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4,000 Years of Jewelry Take Center Stage at Museum of Fine Arts Boston

If one thing has remained consistent throughout the history of jewelry design, it’s the impulse to draw inspiration from previous eras. The Museum of Fine Arts, Boston’s (MFA) new exhibition “Past Is Present: Revival Jewelry” features work created over a span of 4,000 years, from the ancient Egyptians, to the 19th-century revival movement, to the present day.

“In the 19th century it’s this moment where there was increased travel, there was more trade happening, there were international exhibitions happening all over Europe and the United States, and there were museums like the Met and the MFA being founded,” Emily Stoehrer, the museum’s curator of jewelry, told artnet News in a phone conversation. “For many people it was the first time coming into contact with these older objects, and seeing these things that are thousands of years old and the techniques that were used to make them was really interesting to a 19th-century artisan thinking about how they might use that in their own practice.”

Although the jewelry of that period is perhaps most associated with the tradition of revival, it’s a practice “that really predates the 19th century and continues into the 21st century,” according to Stoehrer, who told us the exhibition’s jumping off point was the museum’s “really strong collection of 19th century jewelry, some of which has been in the collection for over 100 years.”

Josiah Wedgwood, <em>Slave-in-Chains</em> medallion Wedgwood Manufactory (Staffordshire, England), 1786–87, stoneware (Jasperware), basalt, gold. Bequest of Mrs. Richard Baker. Courtesy of the Museum of Fine Arts, Boston.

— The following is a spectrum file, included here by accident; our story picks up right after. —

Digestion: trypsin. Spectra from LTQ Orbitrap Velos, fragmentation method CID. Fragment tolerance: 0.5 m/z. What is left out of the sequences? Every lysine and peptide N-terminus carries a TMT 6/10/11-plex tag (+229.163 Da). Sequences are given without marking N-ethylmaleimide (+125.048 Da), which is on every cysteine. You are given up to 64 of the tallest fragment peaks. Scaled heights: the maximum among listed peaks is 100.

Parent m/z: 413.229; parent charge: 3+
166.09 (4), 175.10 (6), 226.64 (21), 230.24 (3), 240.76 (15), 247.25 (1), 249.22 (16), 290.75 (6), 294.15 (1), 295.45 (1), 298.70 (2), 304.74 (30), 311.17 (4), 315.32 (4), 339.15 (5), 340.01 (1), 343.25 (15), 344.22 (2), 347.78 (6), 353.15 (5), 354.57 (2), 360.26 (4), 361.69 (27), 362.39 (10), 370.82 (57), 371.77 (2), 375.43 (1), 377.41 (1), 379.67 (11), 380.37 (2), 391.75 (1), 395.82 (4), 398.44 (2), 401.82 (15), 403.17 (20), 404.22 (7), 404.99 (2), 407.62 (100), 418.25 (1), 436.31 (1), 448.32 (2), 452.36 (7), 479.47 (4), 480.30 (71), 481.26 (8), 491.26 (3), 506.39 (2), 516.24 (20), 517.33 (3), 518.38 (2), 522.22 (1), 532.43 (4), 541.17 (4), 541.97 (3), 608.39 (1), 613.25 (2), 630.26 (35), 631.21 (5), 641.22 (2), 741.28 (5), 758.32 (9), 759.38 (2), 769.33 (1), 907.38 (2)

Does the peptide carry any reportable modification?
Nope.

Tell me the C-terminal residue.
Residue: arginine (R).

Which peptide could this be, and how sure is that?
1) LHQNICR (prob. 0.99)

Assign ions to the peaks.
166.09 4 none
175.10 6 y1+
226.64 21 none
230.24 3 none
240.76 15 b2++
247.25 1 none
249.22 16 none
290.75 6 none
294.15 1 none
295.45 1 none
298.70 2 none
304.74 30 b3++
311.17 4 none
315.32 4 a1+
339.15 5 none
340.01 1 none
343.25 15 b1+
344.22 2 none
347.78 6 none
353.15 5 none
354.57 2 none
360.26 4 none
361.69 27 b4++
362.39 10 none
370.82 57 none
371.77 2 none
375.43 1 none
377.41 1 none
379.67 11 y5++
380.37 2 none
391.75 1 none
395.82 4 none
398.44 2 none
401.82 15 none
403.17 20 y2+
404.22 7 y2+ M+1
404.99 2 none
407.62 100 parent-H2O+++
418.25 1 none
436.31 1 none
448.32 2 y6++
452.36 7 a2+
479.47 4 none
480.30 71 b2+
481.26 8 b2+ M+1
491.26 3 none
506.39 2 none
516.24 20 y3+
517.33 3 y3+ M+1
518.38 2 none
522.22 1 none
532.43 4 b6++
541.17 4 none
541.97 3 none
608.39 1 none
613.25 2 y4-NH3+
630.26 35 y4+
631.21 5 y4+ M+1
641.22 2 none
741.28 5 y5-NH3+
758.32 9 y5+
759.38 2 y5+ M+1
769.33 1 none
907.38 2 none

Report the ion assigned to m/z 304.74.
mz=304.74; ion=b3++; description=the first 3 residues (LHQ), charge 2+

Josiah Wedgwood, Slave-in-Chains medallion
Wedgwood Manufactory (Staffordshire, England),
1786–87, stoneware (Jasperware), basalt, gold. Bequest of Mrs. Richard Baker. Courtesy of the Museum of Fine Arts, Boston.

One earlier example is a mass-produced 18th-century cameo medallion designed by Josiah Wedgwood for the British Society for the Abolition of the Slave Trade. “It’s actually glass, not carved shell,” said Stoehrer, but it draws on the ancient Greek and Roman art. Instead of symbolizing the wearer’s wealth, it sends a message decrying the evils of slavery.

On the other end of the spectrum is a 2011 Peach Brooch cameo, recently acquired by the MFA, by Japanese jeweler Shinji Nakaba. “It’s looking at this ancient technique of carved shell, but the scale and the 3-D way in which it’s been used makes it look really fresh and new,” Stoehrer said.

Another thread through the history of jewelry making is the art of ancient Egypt. “There was certainly this Egyptomania that started with Napoleon’s interest in Egypt in the 19th-century and continued with the construction of the Suez Canal and the finding of King Tut’s tomb,” Stoehrer noted.

David Bielander, Python Necklace (2011). Courtesy of David Bielander via the Swiss Design Awards.

David Bielander, Python Necklace (2011). Courtesy of David Bielander via the Swiss Design Awards.

Among a number of loans from Cartier is a scarab belt buckle, set with ancient faience (glazed ceramic) fragments, in addition to gold, platinum, and diamonds.

“Designers were taking these pieces of the past and designing around them to create new and modern ornaments,” Stoehrer explained. Adding some humor into the mix, she’s also included nine-foot-long titanium python necklace from 2011 by contemporary jeweler David Bielander. The National Gallery of Victoria in Melbourne purchased a version for its permanent collection in 2012, showing its lasting allure.

“Past Is Present: Revival Jewelry” is on view at the Museum of Fine Arts, Boston, Rita J. and Stanley H. Kaplan Family Foundation Gallery, 465 Huntington Avenue, Boston, February 14, 2017–August 19, 2018.

via Artnet Worldwide Corp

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